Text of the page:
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Journeys : Dec10 Jan11
GordonHammond 48 December 2010 / January 2011 My slice of the island Charlotte Brown It is a well-kept secret that Tasmania’s North West Coast produces around 80% of our island’s food produce. With this in mind, it’s not difficult to understand why, as a restaurateur and passionate slow- foodie, I’ve made Stanley, a small and histor ic north-west fishing port, my home. Slow Food is an inter national organisation with the aim of promoting eco-gastronomy and creating a greater sense of connection for people with the produce they eat and the planet it comes from – so it’s important for me to live close to the source of the food I prepare and serve at the Cable Station Restaurant & Accommodation. The village of Stanley nestles at the foot of The Nut, a volcanic outcrop protecting the harbour, home to nesting muttonbirds in April and a magnet for visitors, who climb or take the chairlift to the top for sweeping views up and down the coast. Stanley’s deep-water fishing port lands and processes locally-caught crayfish, scallops and octopus as well as a wide range of other fresh fish. The wharf is one of my favourite places to hang out on a Sunday after noon, watching the locals fish for flathead with hand lines for a feed that night. With the right equipment – a screwdriver works well – oysters from the rocks are also available at low tide. As a child I used to holiday with my grandmother in Donaghadee, a small fishing port in County Down, Northern Ireland, about 18 miles from Belfast and six miles south-east of Bangor. Living in Stanley gives me a strong connection w ith how childhood holidays used to be. In the summertime down at Godfreys Beach, families barbecue, play cricket on the green and kids walk across the street in their bathers, wrapped in towels as they head home for a shower. The accents are different, but ever yone knows ever yone else and there’s a shared sense of community as people look out for one another. I’ve joined the fast-grow ing Get Walking Tasmania campaign – near Stanley, locals and visitors alike enjoy the scenic route of the Green Hills. The seven kilometre lap includes a steep slope (good for calf muscle development) that leads up to Highfield Historic House, original home of the Van Diemen Land Company, which was established to open up north-west grazing lands under a Royal Charter in 1825. Inclement weather sometimes proves challenging, but not many days go by when at least someone isn’t walking their dog, pushing a pram, jogging around or cycling the Green Hills. The views are amazing – eastward to Rocky Cape and Port Latta, westward to Three Hummock Island. As I walk, Bass Strait provides an ever-changing scene – sometimes w ild and woolly with white caps, sometimes a beautiful deep-blue millpond. In Tasmania today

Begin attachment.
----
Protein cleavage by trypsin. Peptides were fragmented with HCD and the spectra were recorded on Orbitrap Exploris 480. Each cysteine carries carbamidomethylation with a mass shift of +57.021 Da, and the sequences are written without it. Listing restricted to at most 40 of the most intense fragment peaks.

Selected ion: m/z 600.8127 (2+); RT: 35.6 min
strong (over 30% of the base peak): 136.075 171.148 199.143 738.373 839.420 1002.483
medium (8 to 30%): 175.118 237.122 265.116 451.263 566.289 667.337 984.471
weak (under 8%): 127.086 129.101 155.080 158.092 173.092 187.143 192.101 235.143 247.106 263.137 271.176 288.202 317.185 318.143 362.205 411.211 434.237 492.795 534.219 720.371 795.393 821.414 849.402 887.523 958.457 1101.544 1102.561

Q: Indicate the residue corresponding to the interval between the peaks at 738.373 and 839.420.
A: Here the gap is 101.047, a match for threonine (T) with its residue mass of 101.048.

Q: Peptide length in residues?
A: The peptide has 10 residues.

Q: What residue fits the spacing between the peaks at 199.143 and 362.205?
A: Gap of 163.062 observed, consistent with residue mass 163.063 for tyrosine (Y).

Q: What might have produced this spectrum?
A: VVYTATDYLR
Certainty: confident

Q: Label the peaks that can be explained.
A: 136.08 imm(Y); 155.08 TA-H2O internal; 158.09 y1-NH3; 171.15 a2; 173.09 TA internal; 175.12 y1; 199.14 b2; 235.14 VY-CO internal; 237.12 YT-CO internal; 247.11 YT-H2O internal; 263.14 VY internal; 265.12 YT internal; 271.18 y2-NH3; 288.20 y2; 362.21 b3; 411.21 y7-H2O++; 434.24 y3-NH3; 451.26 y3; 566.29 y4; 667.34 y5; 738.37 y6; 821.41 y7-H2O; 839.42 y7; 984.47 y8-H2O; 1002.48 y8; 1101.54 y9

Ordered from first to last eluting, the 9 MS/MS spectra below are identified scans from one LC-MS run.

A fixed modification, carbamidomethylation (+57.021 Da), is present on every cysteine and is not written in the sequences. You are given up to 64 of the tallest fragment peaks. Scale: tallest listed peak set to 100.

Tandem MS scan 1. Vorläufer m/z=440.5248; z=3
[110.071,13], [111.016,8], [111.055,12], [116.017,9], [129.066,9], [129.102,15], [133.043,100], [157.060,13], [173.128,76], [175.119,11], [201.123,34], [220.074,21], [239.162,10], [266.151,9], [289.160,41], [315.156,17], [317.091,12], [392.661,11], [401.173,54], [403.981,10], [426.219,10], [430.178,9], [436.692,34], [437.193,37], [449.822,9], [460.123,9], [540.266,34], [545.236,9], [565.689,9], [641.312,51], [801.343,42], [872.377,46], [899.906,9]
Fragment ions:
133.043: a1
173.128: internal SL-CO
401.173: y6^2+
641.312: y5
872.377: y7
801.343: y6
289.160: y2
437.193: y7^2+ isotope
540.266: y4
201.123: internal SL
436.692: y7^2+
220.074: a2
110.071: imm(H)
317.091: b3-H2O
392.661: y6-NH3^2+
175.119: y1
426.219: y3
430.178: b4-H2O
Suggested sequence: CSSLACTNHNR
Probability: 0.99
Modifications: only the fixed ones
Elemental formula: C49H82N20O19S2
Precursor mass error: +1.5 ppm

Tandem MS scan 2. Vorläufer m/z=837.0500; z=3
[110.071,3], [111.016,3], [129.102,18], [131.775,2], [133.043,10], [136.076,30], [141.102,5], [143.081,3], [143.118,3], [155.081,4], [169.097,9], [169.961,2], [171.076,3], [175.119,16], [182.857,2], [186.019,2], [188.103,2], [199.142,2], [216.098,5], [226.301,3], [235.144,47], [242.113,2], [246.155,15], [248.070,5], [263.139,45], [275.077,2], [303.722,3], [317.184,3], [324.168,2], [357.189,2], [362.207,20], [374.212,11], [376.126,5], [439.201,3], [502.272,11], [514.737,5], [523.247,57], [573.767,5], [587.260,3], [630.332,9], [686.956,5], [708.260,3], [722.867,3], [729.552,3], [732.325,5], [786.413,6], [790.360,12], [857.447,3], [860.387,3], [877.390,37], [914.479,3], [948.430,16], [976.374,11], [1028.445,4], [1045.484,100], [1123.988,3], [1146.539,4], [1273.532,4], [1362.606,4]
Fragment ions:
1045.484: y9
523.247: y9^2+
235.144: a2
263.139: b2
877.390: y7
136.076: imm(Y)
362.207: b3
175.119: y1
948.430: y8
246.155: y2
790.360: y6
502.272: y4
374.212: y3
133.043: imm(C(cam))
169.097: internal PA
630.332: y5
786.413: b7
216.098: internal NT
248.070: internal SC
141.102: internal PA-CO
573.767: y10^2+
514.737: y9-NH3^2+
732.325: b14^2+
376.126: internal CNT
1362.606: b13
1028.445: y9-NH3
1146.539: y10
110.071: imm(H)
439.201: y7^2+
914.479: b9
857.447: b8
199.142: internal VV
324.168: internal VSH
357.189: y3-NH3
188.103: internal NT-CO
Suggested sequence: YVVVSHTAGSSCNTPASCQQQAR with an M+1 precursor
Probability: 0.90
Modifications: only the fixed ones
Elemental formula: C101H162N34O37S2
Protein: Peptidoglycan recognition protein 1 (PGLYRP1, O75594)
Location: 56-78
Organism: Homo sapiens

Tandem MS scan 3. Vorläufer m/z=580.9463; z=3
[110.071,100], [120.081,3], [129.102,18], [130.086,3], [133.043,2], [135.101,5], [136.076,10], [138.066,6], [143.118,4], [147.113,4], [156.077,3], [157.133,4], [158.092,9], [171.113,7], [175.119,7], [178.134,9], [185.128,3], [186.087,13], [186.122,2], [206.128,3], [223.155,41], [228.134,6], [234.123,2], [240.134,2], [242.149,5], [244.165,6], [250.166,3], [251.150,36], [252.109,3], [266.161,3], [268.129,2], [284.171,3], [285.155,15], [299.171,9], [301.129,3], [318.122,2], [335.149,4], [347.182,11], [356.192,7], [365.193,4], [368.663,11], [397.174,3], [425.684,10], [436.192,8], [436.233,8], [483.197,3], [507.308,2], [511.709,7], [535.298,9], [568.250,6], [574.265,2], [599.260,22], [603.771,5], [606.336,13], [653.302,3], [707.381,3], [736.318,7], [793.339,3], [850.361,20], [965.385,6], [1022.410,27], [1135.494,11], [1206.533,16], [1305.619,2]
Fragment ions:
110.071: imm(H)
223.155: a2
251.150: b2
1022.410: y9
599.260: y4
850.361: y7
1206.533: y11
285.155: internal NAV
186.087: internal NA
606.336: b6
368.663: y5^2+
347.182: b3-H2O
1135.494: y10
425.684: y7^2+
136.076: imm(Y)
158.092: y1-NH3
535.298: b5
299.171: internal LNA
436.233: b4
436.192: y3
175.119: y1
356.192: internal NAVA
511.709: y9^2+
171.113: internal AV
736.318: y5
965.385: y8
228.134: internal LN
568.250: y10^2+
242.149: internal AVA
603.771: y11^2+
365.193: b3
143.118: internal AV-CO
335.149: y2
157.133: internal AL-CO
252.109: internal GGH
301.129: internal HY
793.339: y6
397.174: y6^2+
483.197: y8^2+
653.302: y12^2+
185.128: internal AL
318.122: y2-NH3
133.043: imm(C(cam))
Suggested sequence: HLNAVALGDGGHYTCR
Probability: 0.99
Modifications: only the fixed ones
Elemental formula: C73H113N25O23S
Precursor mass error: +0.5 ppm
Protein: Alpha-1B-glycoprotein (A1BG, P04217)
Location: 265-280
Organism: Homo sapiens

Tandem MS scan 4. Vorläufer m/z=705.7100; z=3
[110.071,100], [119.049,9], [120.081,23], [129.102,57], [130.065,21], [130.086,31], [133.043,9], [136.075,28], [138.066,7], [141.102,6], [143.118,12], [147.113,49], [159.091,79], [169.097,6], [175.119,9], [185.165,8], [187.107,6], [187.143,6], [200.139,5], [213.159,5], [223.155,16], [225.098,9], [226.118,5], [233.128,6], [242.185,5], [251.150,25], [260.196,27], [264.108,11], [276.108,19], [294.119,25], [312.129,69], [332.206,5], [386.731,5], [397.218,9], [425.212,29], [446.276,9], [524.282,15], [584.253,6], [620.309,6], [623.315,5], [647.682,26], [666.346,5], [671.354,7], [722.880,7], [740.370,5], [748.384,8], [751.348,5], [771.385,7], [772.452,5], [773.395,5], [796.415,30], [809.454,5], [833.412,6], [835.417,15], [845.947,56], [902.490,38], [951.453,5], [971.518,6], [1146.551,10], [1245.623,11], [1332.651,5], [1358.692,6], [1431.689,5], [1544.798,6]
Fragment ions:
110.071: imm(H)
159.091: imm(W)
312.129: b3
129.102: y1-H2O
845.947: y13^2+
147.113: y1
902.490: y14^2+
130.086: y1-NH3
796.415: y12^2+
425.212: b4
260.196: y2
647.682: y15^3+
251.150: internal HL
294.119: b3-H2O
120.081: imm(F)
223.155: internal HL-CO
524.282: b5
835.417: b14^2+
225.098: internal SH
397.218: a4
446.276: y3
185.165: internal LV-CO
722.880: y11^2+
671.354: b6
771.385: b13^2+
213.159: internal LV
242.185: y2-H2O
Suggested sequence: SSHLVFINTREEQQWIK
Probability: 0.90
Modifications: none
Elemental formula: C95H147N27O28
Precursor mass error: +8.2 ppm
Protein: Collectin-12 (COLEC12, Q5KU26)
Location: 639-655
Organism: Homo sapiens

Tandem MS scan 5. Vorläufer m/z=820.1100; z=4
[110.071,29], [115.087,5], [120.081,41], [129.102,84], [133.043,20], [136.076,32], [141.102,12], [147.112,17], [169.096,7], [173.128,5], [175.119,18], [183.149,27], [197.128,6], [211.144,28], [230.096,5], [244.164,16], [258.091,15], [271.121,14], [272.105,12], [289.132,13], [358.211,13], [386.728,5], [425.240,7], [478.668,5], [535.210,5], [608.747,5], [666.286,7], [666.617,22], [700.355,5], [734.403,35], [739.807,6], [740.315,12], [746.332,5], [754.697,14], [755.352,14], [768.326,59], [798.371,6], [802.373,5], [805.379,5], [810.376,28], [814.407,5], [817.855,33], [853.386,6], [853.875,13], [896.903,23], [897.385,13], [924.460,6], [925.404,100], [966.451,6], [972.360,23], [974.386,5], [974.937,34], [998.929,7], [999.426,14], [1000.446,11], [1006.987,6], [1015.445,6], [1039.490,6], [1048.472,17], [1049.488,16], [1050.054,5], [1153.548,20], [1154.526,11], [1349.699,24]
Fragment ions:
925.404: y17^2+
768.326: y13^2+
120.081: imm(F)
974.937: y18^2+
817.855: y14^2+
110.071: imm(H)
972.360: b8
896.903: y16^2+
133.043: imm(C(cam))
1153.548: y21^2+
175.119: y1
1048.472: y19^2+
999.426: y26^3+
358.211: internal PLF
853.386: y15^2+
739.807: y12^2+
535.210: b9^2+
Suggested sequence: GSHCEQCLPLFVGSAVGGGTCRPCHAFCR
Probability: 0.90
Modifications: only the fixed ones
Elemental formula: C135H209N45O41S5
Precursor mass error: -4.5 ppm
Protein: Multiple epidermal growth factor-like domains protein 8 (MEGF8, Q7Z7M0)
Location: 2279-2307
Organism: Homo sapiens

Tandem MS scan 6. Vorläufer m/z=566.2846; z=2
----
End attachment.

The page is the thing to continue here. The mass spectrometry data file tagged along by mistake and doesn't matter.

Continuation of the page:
Oct Nov 2010
Feb March 2011